2. Construct the acceptor vector pRSII406-promoter-ATG-NLS-GS-HIStag-GS-BamHI-sp-XhoI-AD-NLS-TAA-mTGUO1 via touchdown PCR and the Gibson assembly method (see step 1.3), where the "promoter" is either pGPD or pGAL1, "sp" represents a short random sequence, and "AD" is either VPR or VP64.
    3. Insert each dCas12a protein into the two newly constructed acceptor vectors via digestion with BamHI and XhoI and ligation with T4 DNA ligase (refer to steps 3.3 and 3.4).
  2. Construct the plasmids expressing a bare dCas12a.
    1. Construct an acceptor vector for the galactose-inducible expression cassettes of dCas12a as pRSII406-Acc651-pGAL1-ATG-NLS-GS-HIStag-GS-BamHI-sp-XhoI-GS-NLS-TAA-CYC1t using touchdown PCR and the Gibson assembly method (see step 1.3).
    2. Digest the plasmids containing the dCas12a proteins and the above acceptor vector with BamHI and Xhol, then ligate them with T4 DNA ligase to get the plasmid pRSII406-pGAL1-Acc651-ATG-NLS-GS-HIStag-GS-BamHI-dCas12a-XhoI-GS-NLS-TAA-CYC1t (refer to steps 3.3 and 3.4).
    3. Digest the plasmid obtained in step 4.2.2 with Acc65I and BamHI, and then replace pGAL1 with pGPD via touchdown PCR and the Gibson assembly method to construct pRSII406-pGPD-ATG-NLS-GS-HIStag-GS-BamHI-dCas12a-XhoI-GS-NLS-TAA-CYC1t.

5. Anti-CRISPR protein engineering and plasmid construction

NOTE: Three kinds of promoters have been employed to drive Acrs expression: an inducible promoter-pGAL1, four yeast constitutive promoters-pGPD, pACT1, pTEF1, and pTEF2, and a synthetic constitutive promoter-genCYC1t_pCYC1noTATA26.

  1. Obtain the plasmids containing the sequences of type II Acrs (AcrIIA2, AcrIIA427, and AcrIIA528) and type V-A Acrs (AcrVA1, AcrVA4, and AcrVA529) from a gene synthesis company.
  2. Construct the plasmids based on the pRSII403 shuttle vector to express Acrs.
    1. Construct AcrIIA expression cassettes.
      NOTE: Use touchdown PCR to amplify four different promoters (i.e., pGPD, pACT1, pTEF2, and genCYC1t_pCYC1noTATA), the three kinds of AcrIIA, and two terminators (ADH1t and CYC1t). Build a series of TUs expressing AcrIIAs, under different promoters, via the Gibson assembly method (refer to step 1.3).
    2. Construct AcrVA expression cassettes.
      1. Synthesize the acceptor sequence: ATG-FLAGtag-GS-BamHI-sp-XhoI-NLS-GS-NLS-TAA-Tsynth6, where "sp" is a random sequence that will be replaced by AcrVAs later.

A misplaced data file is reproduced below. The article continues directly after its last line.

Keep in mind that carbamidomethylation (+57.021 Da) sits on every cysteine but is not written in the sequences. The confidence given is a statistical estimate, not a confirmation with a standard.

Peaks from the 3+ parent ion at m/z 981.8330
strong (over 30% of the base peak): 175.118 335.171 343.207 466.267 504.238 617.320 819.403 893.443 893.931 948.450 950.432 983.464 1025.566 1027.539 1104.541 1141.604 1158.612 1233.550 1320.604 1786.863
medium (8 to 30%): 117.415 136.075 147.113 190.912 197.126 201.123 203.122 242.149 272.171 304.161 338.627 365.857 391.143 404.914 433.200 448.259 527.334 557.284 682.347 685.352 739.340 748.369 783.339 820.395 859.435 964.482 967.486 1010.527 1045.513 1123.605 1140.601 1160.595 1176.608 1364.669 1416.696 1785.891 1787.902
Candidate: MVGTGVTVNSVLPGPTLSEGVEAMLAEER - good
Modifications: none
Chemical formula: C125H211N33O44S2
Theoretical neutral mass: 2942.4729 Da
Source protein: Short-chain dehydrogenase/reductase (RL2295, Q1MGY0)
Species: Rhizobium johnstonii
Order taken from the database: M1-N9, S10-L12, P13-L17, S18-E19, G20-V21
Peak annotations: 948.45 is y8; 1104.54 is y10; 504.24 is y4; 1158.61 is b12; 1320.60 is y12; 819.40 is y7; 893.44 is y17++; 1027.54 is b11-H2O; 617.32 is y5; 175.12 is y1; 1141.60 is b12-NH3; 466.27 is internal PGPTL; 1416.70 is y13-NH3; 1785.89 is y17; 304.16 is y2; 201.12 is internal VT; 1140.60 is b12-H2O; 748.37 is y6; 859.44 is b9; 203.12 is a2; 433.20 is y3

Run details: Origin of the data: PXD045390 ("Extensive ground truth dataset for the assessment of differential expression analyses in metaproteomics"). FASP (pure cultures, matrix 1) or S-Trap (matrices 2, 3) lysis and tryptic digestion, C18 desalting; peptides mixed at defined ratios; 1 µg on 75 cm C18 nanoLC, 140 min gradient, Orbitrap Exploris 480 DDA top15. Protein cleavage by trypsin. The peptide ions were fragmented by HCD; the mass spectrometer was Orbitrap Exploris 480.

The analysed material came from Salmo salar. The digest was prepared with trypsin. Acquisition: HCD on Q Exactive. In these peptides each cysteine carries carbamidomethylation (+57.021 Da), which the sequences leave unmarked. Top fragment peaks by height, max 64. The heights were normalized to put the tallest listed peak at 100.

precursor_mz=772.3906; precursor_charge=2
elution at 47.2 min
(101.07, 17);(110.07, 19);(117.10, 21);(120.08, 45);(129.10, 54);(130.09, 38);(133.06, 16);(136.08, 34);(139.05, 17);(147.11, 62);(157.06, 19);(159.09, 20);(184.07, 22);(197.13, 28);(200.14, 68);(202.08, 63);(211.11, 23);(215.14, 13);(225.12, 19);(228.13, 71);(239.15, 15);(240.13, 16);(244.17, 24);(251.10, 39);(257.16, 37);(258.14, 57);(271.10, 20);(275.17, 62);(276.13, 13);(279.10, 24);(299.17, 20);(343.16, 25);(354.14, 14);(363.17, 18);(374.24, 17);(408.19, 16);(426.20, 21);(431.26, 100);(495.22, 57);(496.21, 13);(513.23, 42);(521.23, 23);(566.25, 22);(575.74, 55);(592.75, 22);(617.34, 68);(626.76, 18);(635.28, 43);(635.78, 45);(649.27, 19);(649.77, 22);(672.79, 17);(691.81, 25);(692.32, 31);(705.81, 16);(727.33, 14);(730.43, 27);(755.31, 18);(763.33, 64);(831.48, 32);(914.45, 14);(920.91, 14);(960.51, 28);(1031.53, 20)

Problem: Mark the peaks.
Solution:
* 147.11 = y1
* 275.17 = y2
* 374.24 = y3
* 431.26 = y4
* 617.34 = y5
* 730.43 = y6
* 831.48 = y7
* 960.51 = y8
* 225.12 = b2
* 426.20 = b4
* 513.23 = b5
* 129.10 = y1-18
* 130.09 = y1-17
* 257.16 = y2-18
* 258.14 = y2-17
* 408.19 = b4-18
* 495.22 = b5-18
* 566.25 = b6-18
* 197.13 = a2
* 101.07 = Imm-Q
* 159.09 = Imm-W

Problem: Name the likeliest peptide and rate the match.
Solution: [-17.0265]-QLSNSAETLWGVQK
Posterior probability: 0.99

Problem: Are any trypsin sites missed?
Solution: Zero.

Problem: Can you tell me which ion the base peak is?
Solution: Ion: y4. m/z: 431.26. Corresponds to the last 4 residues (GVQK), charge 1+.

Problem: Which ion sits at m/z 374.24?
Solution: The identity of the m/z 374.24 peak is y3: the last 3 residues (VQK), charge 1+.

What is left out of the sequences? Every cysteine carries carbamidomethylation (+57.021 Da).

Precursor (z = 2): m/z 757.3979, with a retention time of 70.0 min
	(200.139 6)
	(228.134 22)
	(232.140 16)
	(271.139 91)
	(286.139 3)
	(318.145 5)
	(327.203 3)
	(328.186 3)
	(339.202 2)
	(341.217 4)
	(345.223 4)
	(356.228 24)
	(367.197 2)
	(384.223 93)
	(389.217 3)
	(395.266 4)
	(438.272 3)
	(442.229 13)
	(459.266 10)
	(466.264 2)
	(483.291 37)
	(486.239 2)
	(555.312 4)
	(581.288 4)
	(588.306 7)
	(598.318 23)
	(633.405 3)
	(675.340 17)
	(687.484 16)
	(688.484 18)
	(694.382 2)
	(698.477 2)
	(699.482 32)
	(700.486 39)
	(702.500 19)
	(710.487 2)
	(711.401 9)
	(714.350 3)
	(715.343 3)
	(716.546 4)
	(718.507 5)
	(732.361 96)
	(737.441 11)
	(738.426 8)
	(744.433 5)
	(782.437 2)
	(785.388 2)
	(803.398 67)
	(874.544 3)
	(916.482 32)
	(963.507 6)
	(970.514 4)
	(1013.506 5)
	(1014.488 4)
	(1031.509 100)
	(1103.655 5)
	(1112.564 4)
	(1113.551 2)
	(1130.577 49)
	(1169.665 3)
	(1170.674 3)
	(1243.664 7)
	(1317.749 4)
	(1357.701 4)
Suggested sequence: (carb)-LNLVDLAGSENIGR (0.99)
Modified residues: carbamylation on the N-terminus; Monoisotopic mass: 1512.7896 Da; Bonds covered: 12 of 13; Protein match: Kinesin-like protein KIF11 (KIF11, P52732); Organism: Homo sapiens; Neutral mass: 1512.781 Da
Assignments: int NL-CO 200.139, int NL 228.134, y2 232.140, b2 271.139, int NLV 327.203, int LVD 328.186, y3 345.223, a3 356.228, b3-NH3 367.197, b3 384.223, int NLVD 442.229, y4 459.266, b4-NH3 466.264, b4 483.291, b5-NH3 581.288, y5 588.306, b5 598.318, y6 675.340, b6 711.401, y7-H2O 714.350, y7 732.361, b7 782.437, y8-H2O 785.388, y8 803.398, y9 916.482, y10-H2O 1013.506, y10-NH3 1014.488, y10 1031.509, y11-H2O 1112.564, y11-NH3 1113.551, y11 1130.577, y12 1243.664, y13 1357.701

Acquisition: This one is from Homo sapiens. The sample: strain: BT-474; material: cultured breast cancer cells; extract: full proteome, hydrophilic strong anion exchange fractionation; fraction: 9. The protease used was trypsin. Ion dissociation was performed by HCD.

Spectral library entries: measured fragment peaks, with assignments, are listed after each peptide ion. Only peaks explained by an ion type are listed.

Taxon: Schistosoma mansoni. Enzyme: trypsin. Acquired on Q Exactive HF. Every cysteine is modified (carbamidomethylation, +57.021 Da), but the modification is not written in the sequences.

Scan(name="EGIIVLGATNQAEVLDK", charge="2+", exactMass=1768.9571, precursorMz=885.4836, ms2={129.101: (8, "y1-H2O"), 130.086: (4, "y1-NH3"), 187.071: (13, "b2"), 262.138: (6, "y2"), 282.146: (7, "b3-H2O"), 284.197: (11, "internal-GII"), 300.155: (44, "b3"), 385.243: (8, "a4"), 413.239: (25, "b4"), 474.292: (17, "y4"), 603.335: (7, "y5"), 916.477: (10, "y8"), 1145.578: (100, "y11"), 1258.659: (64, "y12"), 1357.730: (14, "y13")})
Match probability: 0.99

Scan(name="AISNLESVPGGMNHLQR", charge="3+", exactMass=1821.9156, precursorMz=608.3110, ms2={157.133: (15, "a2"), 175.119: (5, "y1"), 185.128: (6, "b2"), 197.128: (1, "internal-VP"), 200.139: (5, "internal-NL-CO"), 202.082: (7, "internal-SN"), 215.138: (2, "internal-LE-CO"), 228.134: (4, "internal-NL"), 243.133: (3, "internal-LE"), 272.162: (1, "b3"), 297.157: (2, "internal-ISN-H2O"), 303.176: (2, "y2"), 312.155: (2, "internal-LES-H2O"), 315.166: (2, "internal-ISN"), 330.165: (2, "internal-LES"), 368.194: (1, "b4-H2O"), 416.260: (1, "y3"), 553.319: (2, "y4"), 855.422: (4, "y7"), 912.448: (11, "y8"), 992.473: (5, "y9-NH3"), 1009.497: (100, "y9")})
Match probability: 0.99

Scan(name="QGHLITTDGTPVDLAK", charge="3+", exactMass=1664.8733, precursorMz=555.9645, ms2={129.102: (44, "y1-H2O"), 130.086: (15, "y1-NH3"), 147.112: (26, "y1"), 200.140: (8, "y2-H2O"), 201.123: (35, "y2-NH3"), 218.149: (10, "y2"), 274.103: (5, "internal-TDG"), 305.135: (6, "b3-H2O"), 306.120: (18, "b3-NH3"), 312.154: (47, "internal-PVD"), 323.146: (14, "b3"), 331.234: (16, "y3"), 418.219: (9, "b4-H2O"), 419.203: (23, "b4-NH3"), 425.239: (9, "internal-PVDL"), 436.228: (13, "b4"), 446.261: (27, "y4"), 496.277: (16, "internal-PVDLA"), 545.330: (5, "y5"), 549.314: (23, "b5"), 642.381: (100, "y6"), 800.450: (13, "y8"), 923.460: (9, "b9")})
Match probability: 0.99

NOTE: In this study, the acceptor sequences were synthesized by a gene synthesis company (Table of Materials).
      2. Assemble the acceptor vectors pRSII403-promoter-ATG-FLAGtag-GS-BamHI-sp-XhoI-NLS-GS-NLS-TAA-Tsynth6, where the "promoter" is: pGAL1, pTEF1, and genCYC1t_pCYC1noTATA. Use the Gibson assembly method (refer to step 1.3).
      3. Insert each of the three AcrVAs into the acceptor vector described in step (via touchdown PCR and the Gibson assembly method [see step 1.3]) to build a set of plasmids producing AcrVAs.
  3. Further engineer AcrIIA4 by extending its sequence with the sequences of the GS linker and HBD(hER). This permits the building of a β-estradiol-responsive circuit.
    1. Use touchdown PCR to obtain GS-HBD and AcrIIA4 parts separately (see step 1.3.1).
    2. Put AcrIIA4, GS-HBD, and the shuttle vector into the Gibson mixture and construct the complete plasmid via the Gibson method (see step 1.3.3).

6. crRNA detection: RT-qPCR and primers' design

NOTE: crRNA detection was achieved via RT-qPCR, which is organized in three steps.

  1. Perform the RNA extraction and purification from yeast cells via an RNA kit.
    1. Culture yeast cells overnight in 2 mL of synthetic defined complete medium (SDC, 1 L volume: 20 g of Glucose, 2 g of AA mix, 6.7 g of YNB, 396 mg of Leucine, 79.2 mg of Tryptophan, 79.2 mg of Histidine, and 79.2 mg of Uracil) by using a 24-well plate (240 rpm, 30 °C).
    2. In the morning, dilute the cell culture (1:100) into 2 mL of fresh SDC and keep growing the yeast cells at 30 °C, 240 rpm, for another 4 h.
    3. Harvest the whole 2 mL of the cell solution and centrifuge at 20,238 x g for 2 min. Remove the supernatant carefully since the cell pellet is small.
    4. Extract the RNA from yeast cells using an RNA kit.
    5. Check the RNA quality.
      1. Prepare a 1% agarose gel. Mix 5 µL of each RNA sample with 1 µL of DNA loading dye. Then load the mixture on the gel and run it.
      2. Ensure that two clear bands at ~4,000 nt and ~2,000 nt, corresponding to ribosomal RNA (25S/18S), are present on the gel. A further blurred band can be seen at ~80 nt for tRNA.
    6. Use the RNA samples immediately for cDNA synthesis or store them at -80 °C for future use.
  2. Reverse transcription: Use the stem-loop method30 to form the first strand of cDNA corresponding to the crRNA (40 nt). For the reverse transcription of the sgRNA (almost 100 nt), the procedure is the same as that for the cDNA synthesis of the reference gene ACT1.
    NOTE: The method for the reverse transcription of the crRNA is different from that used with the sgRNA and the ACT1 mRNA. Since the crRNA is very short, it was treated as a microRNA and used the microRNA reverse transcription method (stem-loop approach) to obtain the corresponding cDNA. Two cDNA synthesis kits (a stem-loop kit for the crRNA and a usual reverse transcription kit for the ACT1 gene) were used in crRNA quantification. The same amount of RNA was used in the two kits (see Table of Materials) to make the experiment results comparable. The primer used with the stem-loop kit was designed according to the stem-loop sequence and the last six nucleotides at the 3' end of the crRNA (for the stem-loop and primer sequence, see Supplementary Table 2).